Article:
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It turned out that he was hanging out with friends at a bar across the street.Feeling safe, with my friends all around, I texted back, asking him to come over and I'd buy him a drink.One message “called the hypothetical hanging of a Mexican child ‘piñata time’” while other messages quipped that “abusing children was sexually arousing,” according to images of the chat described by the Crimson. And in mid-April, after administrators discovered the offensive, racially charged meme exchanges, at least 10 incoming students who participated in the chat received letters informing them that their offers of admission had been revoked.In an email to The Washington Post Sunday night, Rachael Dane, a Harvard spokeswoman, said “we do not comment publicly on the admissions status of individual applicants.” But according to the Harvard Crimson article, written by Harvard student Hannah Natanson, representatives from the admissions office emailed the implicated students asking them to reveal every picture they sent in the group.And just like that, the days of being rejected when out clubbing or trying to pick someone up at a party are a thing of the past.With sex apps there's no muss, no fuss, just the act itself and a handshake on the way out, thank you very much.Looking for some fun on here but also just to chat as well.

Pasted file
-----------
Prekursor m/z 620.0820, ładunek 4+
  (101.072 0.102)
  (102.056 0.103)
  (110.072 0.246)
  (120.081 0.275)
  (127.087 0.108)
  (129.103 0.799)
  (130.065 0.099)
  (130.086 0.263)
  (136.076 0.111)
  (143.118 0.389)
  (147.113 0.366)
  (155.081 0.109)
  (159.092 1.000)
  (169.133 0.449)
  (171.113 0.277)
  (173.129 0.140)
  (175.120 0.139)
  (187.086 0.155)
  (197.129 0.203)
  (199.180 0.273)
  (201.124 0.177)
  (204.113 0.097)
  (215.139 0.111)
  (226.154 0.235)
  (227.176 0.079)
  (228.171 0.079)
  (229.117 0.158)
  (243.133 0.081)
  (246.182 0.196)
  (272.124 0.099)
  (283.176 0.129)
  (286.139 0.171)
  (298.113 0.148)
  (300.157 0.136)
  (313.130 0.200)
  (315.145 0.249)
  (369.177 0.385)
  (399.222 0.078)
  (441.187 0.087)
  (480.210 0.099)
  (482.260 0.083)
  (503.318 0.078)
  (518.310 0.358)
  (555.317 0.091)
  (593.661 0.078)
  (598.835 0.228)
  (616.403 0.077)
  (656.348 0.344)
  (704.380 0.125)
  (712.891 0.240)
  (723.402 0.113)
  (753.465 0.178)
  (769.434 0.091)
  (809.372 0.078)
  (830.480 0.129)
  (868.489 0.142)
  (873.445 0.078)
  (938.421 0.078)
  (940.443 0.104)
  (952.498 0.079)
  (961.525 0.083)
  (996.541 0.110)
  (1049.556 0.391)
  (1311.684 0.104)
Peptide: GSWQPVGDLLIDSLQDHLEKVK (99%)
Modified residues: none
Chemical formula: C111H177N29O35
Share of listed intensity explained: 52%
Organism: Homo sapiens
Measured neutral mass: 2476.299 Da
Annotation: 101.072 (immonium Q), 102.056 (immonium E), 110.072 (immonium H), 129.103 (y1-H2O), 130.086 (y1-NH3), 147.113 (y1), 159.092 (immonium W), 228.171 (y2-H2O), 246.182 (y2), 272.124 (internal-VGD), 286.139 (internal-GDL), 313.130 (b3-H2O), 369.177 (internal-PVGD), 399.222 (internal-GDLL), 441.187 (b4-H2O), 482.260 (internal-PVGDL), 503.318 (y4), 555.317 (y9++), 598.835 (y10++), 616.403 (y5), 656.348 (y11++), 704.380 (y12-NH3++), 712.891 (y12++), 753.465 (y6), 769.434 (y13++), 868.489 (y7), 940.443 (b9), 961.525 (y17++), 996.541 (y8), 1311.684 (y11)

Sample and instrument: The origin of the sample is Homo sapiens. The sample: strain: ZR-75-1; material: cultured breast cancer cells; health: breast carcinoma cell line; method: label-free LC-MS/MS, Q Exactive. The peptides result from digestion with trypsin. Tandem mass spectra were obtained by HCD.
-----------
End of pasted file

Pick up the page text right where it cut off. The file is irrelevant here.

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The Facebook messaging group was at one point titled “Harvard memes for horny bourgeois teens.” It began when about 100 members of Harvard College’s incoming freshman class contacted each other through the university’s official Class of 2021 Facebook group.
They created a messaging group where students could share memes about popular culture — a growing trend on the Internet among students at elite colleges.
But then, the exchanges took a dark turn, according to an article published in the Harvard Crimson on Sunday.
Some of the group’s members decided to form an offshoot group in which students could share obscene, “R-rated” memes, a student told the Crimson.